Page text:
# How to calculate the number of different tiles in a tessellation? [closed]

For example, in the $$4.8.8$$ tiling, are there roughly as many octagons as squares? How would I find that out for an arbitrary tiling?
Edit: Ok yes, obviously there are infinitely many of each. What I mean is for any arbitrary section of that infinite tiling, what is the ratio of tiles? Obviously it won't be the same for exactly every section but I assume there would some kind of rough ratio.

• It is not at all clear what you are asking. For instance, as I would think that the literal answer to your question is Yes, because there are infinitely many octagons and infinitely many squares... but then I would guess that this answer would not be satisfactory to you. I suggest you hit the edit button and clarify what you are asking. Commented Jul 11 at 20:38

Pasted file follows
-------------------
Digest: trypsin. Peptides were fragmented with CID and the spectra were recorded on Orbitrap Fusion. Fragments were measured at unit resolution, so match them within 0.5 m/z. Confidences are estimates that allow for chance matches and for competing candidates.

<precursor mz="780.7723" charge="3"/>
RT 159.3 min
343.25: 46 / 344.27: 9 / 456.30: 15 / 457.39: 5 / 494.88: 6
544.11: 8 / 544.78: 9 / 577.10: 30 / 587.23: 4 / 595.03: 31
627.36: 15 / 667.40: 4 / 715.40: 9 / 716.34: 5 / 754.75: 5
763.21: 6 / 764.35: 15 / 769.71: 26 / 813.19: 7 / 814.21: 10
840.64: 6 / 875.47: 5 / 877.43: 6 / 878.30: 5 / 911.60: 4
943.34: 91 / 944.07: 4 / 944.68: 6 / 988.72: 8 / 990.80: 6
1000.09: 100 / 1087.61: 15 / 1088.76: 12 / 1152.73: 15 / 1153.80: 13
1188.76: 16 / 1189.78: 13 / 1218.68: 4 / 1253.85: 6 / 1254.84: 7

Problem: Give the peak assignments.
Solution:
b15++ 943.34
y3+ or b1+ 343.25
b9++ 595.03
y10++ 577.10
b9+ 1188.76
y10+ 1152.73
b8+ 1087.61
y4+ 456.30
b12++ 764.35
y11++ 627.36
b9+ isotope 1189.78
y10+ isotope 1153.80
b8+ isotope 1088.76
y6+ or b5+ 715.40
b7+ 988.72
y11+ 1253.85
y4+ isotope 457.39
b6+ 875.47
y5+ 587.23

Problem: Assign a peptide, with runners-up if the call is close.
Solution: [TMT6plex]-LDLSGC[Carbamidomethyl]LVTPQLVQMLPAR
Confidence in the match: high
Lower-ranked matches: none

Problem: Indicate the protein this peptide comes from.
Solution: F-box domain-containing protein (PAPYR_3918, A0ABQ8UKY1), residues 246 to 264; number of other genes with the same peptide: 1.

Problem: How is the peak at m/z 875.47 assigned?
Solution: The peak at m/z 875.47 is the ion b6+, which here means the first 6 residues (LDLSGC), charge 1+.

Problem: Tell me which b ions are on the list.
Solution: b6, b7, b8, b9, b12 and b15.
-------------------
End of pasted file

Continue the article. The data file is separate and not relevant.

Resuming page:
If the tiling is periodic, then you should find a fundamental domain of that tiling. A fundamental domain is a patch of tiles $$\mathcal{P} = \{T_1, \ldots, T_k\}$$ so that there exists a full-rank lattice $$L\subset \mathbb{R}^d$$ such that
• $$\bigcup_{t \in L} \mathcal{P}+t = \mathbb{R}^d$$ (periodically covers), and
• for all $$t,t'\in L$$, if $$(\mathcal{P}+t) \cap (\mathcal{P}+t') \neq \emptyset$$, then $$t=t'$$ (no non-trivial overlaps).
The frequency of tiles in a fundamental domain will then be the asymptotic frequency for large patches of your tiling. That is, for all $$\epsilon >0$$, there exists an $$R>0$$ so that all patches (that are not too weird) with radius at least $$R$$ will have frequencies within epsilon of the frequencies of tiles in a fundamental domain.